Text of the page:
>> Types of Thermometers
This figure illustrates the basic parts of a liquid-in-glass thermometer.
There are three basic types of thermometers. The liquid-in-glass thermometer is the most commonly
used and probably the most familiar type of thermometer. This type of
thermometer works because the liquid enclosed in the glass tube will
change its volume as the temperature changes in a known fashion. A basic liquid-in-glass
thermometer can be seen in Figure 1 to the right.
This figure shows the basic structure of a bimetallic thermometer.
Notice the bimetallic coil used to determine the temperature.
Another type of thermometer is a bimetallic thermometer. A bimetallic
thermometer is made up of a coil of two different metals and a dial on which the
temperature can be read. The bimetallic coil of the thermometer bends due
to the different expansion rates of the two metals of the coil. The
temperature on the dial is determined by the amount that the bimetallic strip
bends. An illustration of a bimetallic thermometer can be seen to the left
in Figure 2.
The picture above shows the instrument package from a weather balloon, or
radiosonde. Included in this instrument package is an electronic
The third type of thermometer is known as an electronic thermometer. Included in the
instrument package of a weather balloon is an electronic thermometer. An electric
current is monitored, with the amount of current directly related to the temperature of
the thermometer. A picture of the radiosonde
instrument package can be seen in Figure 3.
>> Site Selection
The picture above is of a Stevenson Screen. Notice that the area is shaded and the white-painted shed is well
Thermometers are very useful tools for meteorologists, but the
placement of a thermometer will make a world of difference when taking
temperature measurements. In order to obtain an accurate temperature
reading from a thermometer, it must be placed in a well ventilated and shaded
area at a fixed height above the ground. An example of good thermometer placement
can be seen in Figure 4.
>> Mirrors annual cycle
>> Change in Sun angle
>> Maximum temperature lags maximum solar radiation
The image above depicts the diurnal cycle in both temperature and incoming
solar radiation. Notice that the maximum temperature lags the maximum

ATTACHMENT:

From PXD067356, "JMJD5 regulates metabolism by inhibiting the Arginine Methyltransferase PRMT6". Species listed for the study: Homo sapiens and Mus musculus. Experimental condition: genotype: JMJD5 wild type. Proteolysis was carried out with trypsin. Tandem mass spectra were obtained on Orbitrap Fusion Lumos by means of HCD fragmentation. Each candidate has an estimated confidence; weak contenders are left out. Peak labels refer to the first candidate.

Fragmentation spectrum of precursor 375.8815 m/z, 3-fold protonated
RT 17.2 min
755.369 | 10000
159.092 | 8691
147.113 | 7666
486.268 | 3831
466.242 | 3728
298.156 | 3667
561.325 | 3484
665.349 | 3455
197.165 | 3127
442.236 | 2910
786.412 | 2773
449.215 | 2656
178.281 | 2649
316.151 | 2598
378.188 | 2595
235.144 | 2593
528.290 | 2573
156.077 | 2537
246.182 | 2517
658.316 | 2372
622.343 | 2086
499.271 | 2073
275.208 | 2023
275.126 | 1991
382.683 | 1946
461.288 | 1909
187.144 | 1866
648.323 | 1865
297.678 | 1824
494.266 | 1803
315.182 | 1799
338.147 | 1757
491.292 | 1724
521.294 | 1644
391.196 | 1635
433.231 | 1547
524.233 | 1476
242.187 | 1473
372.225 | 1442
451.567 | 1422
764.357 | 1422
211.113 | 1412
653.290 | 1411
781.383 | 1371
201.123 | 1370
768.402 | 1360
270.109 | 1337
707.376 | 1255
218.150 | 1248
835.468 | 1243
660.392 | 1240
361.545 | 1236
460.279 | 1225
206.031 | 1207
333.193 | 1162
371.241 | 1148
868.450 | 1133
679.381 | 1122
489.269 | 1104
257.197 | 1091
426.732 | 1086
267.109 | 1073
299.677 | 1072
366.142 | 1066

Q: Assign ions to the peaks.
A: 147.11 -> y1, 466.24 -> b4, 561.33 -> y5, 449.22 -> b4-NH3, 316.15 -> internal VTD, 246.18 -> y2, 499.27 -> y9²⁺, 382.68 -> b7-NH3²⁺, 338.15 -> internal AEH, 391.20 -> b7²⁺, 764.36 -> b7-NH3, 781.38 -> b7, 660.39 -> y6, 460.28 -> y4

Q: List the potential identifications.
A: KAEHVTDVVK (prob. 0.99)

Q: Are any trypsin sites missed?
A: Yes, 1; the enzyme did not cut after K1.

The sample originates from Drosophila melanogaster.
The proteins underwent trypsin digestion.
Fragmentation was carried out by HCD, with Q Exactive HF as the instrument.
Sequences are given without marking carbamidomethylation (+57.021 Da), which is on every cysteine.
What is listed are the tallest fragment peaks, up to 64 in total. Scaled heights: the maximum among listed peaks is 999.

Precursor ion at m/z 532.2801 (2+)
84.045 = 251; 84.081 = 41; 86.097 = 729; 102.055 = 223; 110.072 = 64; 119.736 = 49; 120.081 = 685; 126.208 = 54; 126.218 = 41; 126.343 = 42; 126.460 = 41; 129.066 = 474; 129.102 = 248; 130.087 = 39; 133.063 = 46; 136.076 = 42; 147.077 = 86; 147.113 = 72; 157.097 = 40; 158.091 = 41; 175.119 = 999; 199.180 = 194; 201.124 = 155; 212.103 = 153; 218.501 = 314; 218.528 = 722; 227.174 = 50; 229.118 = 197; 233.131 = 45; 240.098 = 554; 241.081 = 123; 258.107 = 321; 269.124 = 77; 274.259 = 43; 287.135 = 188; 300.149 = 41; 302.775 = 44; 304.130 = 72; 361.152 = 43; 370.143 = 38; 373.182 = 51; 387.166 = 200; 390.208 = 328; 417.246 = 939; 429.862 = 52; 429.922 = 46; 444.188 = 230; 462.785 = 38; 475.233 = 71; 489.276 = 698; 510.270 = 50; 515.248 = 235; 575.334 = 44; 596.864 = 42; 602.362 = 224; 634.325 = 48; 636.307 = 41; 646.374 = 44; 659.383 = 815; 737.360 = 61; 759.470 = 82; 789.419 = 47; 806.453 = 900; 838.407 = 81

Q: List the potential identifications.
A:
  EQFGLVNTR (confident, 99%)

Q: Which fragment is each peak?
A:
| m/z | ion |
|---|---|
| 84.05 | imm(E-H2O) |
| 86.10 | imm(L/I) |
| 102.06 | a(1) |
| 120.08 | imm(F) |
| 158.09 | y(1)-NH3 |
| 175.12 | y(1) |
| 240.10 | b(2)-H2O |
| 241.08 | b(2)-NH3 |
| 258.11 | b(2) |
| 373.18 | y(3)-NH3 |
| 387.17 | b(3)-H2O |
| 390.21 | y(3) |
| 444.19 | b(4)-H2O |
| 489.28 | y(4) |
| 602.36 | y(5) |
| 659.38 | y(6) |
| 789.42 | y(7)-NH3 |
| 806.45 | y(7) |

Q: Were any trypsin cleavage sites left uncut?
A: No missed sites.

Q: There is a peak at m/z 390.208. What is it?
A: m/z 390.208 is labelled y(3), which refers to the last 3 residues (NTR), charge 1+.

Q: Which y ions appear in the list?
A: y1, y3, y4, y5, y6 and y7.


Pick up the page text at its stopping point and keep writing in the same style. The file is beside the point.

incoming solar radiation.
The daily change in temperature is very
similar to the annual temperature cycle. Both cycles depend on the
amount of solar radiation hitting the surface of the earth at any given time.
Throughout one day the amount of incoming solar radiation changes due to the
change in the sun angle as it rises and sets. The impact of the large
change in the angle of the sun can be seen in the flashlight demonstration from
The diurnal cycle of temperaure and the annual
cycle both show a lag between maximum incoming solar radiation and maximum temperature.
While the maximum solar radiation occurs when the sun is nearest to
directly overhead (solar noon), the maximum temperature doesn't occur until a
few hours later. This relationship can be seen in Figure 5.
Cloudiness on Diurnal Temperature Range
>> Presence of clouds decreases the
diurnal range of temperatures
>> Less solar radiation reaches the surface: lower daytime temperature
>> Terrestrial (IR) radiation absorbed and emitted by clouds at night: higher
The two daily temperature cycles found above illustrate the impact of cloud
covered skies on daytime and nighttime temperatures.
As we all know from living in State
College, not every day is guaranteed to be perfectly clear and sunny. As a
result of this, the diurnal temperature cycle can vary greatly. One of the
largest impacts on the diurnal temperature cycle is the presence of clouds.
As mentioned above, clouds keep daytime temperatures cooler and nighttime
temperatures higher. The modulation of the diurnal temperature cycle due
to the presence of clouds can be seen in Figure 6 to the left.
>> Greater temperature change occurs
over land than over water
>> Higher heat capacity of water
The graph above shows the mean monthly temperatures for Saint Louis,
Missouri, and San Francisco and Sacramento, California. Notice
that Saint Louis, which is furthest inland, has the greatest variation of
annual temperature, while coastal San Francisco experiences less seasonality.
As discussed in
Lecture Three, water
takes a much longer time to warm or cool than land. Thus,
land areas that are close to bodies of water tend to have smaller annual
temperature ranges than areas further inland. This difference is
illustrated in the graph found in Figure 7.
>> Prevailing Wind Direction
The prevailing wind direction can also
have a large impact on the annual temperature cycle for any given location.
A location where the prevailing wind blows from a body of water will have a
smaller annual temperature range than if the wind blows predominantly from a large land mass.
>> Ocean Currents
Warm and cold ocean currents also
play a part in the annual cycle of temperature in coastal locations. The
effect, of course, depends on what type of ocean current is just off the coast.
In areas where a warm ocean current is present, warmer waters and, therefore, higher
temperatures will prevail year-round as compared to a location with a cold ocean
current nearby (at any given latitude). Still, prevailing wind direction will strongly determine how much of an
effect the nearby ocean has on any given location. A map of the major ocean currents can be found in
The map above shows all of the major ocean currents. Red arrows
represent warm ocean currents, while blue arrows represent cold currents.